By: David G. Greineder, IOM, Director of Government Affairs
The Coronavirus (COVID-19) pandemic has impacted businesses around the world. In response, the U.S. Congress and Trump Administration are working on a series of legislative “packages” to assist the healthcare industry, individuals, and businesses. The first bill to reach the President’s Desk was $8.3 billion in financial aid to public health agencies for vaccines, tests, and treatments. The second bill, signed by the President this week, is a $104 billion package aimed to help individuals impacted by COVID-19 by providing free testing and enhancing employer-based paid sick leave and paid medical leave, among other provisions. The third omnibus, which has not yet been unveiled, is expected to send direct payments to Americans and provide financial aid to businesses. Altogether, the three legislative packages are expected to top $1 trillion.
As a service to our members, it is important you have details on what employers will be required to provide to employees affected by COVID-19. The Families First Coronavirus Response Act (H.R. 6201), in part, creates two paid sick leave programs that businesses under 500 employees must offer.
- Emergency Paid Sick Leave: Employers are required to make available 80 hours of paid sick leave for full-time employees directly impacted by COVID-19. The requirement is in addition to paid sick leave policies an employer may already have in place. The leave must be made available immediately and is not subject to use of other leave benefits first, or dependent on the amount of time in employment.
- Emergency Family and Medical Leave Act: Covered employers are required to provide twelve weeks of job-protected leave if the leave is related to COVID-19. Employers may require the employee to take ten days of unpaid leave, which the employees may substitute with accrued paid time off, personal, medical, or sick leave. Thereafter, the remaining ten weeks of benefits would be paid at a reduced rate.
For the paid sick leave requirements, employers under 50 may apply for waivers. Covered employers will be eligible to receive a tax credit equal to 100 percent of the benefits paid-out. H.R. 6201 requires the Secretary of Labor to provide a notice summarizing the provisions employers must post, so stay tuned for that document. Certainly, details and processes of the provisions will be forthcoming. In the meantime, a summary of the legislation can be found here.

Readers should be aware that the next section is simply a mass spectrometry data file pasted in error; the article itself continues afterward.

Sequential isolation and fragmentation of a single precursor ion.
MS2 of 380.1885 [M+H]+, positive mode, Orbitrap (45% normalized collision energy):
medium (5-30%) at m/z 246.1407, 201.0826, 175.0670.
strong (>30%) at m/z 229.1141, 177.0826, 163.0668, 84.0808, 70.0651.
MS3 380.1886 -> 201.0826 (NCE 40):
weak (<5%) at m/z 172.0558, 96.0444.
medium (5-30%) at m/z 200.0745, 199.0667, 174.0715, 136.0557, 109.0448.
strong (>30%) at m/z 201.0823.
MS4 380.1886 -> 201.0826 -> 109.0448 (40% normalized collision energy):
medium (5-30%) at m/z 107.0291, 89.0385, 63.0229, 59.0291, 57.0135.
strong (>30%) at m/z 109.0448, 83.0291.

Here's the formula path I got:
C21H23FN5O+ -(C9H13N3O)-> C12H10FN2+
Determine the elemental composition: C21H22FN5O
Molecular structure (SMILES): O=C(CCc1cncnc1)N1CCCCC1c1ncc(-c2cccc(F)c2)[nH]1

At the state-level, the Legislature is expected to consider COVID-19 bills in the days ahead. This week, Senate leaders announced the Commonwealth Financing Authority is taking steps to make available $60 million in zero interest loans to small businesses with fewer than 100 full-time employees. While guidelines of the program are still being developed, information on other programs and assistance for small businesses can be found here.
There is no greater time for our industry to band together and support each other. On behalf of ABC, we appreciate your ongoing support and membership. By sharing resources and taking the necessary precautions, we will come out of this crisis stronger.
Helpful Tools and Resources for Your Business:
- The U.S. Chamber of Commerce posted a workplace flyer that can be customized to list the steps your businesses is taking to keep employees safe.
- The U.S. Department of Labor posted workplace safety tips and information pertaining to wages and unemployment compensation.
- The Centers for Disease Control issued guidelines and recommendations for businesses to consider during the crisis.
- The Pennsylvania Department of Labor & Industry posted helpful information for claimants filing for unemployment compensation, including temporary changes to work search requirements.
Posted March 19, 2020